IMG_7471

We stood there, us versus nature, for what seemed like eternity but was likely 10 or 15 minutes, soaked to our core. As I was trying to better secure my side of the tent, the fragmented pole — as if spring loaded — slid across my arm, depositing a two-inch fiberglass splinter in the fat of my palm. At the same moment, a double rainbow appeared in the sky.

And then just like the night before, the thunderhead passed, the rain stopped, the desert warmed up again and all was quiet and calm. Miraculously, the inside of our tent was dry.

A few of the Cub Scout moms attended to my wound and extracted the last of the fiberglass, we turned to the tequila and hastened down to the fire pit where S’mores and good conversation were on the agenda.

The kids make breakfast

The kids make breakfast

A typical desert morning followed — red sunrise, followed by dry white heat. Flynn and Gram took over the kitchen to make bacon and thick french toast dipped in corn flakes. At the far eastern horizon, a few clouds had gathered. But we would be packed up and on the road by 10:30 a.m. Our tent couldn’t afford to wait around and see.

*    *    *

Joshua Tree desert pad thai
serves 4-6

12 oz. dried wide rice noodles
4 dried tamarind pods
1 cup hot water
3 tbsp. oil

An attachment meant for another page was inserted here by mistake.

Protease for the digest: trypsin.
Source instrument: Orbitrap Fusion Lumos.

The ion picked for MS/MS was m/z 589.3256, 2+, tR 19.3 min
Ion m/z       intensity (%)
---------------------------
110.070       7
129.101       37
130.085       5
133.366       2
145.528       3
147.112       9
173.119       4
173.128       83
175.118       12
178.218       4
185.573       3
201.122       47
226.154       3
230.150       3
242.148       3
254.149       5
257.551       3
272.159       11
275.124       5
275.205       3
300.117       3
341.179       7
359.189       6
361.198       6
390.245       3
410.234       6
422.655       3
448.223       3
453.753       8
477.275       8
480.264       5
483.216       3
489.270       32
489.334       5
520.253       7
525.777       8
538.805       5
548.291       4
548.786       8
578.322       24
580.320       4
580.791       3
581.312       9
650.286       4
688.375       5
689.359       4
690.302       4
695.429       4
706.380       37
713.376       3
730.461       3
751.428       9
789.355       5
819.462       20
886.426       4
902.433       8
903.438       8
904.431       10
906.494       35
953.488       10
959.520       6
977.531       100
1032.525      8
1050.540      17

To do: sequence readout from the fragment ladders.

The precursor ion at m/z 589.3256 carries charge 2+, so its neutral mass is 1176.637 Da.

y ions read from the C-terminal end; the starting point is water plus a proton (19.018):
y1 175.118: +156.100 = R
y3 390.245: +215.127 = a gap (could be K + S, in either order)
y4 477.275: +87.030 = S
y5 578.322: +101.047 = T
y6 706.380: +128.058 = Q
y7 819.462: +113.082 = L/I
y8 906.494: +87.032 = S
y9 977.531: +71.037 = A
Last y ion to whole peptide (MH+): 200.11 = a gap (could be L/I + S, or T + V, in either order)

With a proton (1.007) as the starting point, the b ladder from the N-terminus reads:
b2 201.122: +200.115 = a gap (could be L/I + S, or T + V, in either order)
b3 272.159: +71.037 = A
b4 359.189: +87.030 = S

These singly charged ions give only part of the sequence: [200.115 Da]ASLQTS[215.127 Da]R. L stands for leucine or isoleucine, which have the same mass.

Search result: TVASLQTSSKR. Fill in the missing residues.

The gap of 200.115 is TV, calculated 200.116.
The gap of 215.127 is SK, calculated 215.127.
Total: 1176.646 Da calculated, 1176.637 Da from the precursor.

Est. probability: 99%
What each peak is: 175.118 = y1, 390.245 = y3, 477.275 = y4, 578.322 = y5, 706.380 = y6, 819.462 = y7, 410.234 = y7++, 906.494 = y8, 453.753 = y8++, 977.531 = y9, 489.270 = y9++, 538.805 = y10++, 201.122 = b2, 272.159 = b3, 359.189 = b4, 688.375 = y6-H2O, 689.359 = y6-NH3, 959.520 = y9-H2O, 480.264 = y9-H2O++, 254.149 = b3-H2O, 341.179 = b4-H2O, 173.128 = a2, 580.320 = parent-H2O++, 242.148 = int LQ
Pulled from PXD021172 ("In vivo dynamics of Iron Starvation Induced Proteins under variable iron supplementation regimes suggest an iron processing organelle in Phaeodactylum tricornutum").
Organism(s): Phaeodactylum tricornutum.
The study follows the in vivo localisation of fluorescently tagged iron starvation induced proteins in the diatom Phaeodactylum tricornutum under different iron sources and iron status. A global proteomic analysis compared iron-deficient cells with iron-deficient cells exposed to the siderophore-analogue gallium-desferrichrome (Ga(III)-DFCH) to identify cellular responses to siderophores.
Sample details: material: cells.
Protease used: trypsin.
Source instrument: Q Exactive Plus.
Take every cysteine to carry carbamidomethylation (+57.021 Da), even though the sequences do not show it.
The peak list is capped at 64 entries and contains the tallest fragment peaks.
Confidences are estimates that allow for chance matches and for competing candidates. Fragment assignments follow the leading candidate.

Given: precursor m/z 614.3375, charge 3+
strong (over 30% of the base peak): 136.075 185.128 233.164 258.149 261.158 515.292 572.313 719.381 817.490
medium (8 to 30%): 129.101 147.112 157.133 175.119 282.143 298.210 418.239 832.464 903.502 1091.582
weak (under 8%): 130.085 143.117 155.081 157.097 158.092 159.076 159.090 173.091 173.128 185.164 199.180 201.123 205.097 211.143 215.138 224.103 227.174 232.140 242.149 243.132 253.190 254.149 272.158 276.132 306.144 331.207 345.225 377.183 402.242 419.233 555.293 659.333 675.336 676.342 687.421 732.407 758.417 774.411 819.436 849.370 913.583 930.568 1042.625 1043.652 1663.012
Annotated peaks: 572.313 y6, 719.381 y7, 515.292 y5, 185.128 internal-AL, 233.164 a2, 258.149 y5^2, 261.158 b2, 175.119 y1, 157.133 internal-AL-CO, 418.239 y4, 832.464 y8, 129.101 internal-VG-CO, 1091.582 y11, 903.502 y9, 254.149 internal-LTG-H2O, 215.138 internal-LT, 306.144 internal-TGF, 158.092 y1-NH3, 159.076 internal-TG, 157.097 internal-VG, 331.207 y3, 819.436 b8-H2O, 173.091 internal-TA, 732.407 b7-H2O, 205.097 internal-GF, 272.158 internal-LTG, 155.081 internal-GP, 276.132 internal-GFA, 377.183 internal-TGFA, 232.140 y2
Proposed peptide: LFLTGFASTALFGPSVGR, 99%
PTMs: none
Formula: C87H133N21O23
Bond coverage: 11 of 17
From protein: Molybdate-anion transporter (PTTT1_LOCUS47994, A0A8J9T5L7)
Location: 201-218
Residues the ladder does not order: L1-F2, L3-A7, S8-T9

3 eggs, beaten
1/4 cup Thai fish sauce
1/2 cup sugar (or 1 cup palm sugar pods dissolved in 1/2 cup hot water)
1 lb. shrimp, cleaned, shelled and butterflied
6 green onions, cut into 1-inch segments
1 cup bean sprouts
1/2 cup chopped peanuts
several sprigs cilantro

Soak the dry noodles in warm water according to the directions or until soft. (Usually for 5-10 minutes.)

While noodles are softening, remove skin from tamarind pods and place in the cup of hot water, breaking apart as needed to make sure all tamarind is covered. Let sit for 10 minutes, then using your fingers or a wooden spoon, massage the pulp from the seeds as much as possible. Strain the tamarind water through a fine mesh sieve and discard pulp and seeds.

Heat 1 tbsp. oil in a large skillet and pour in the egg, cooking like an omelet, turning once. Remove from heat and slice into thin strips.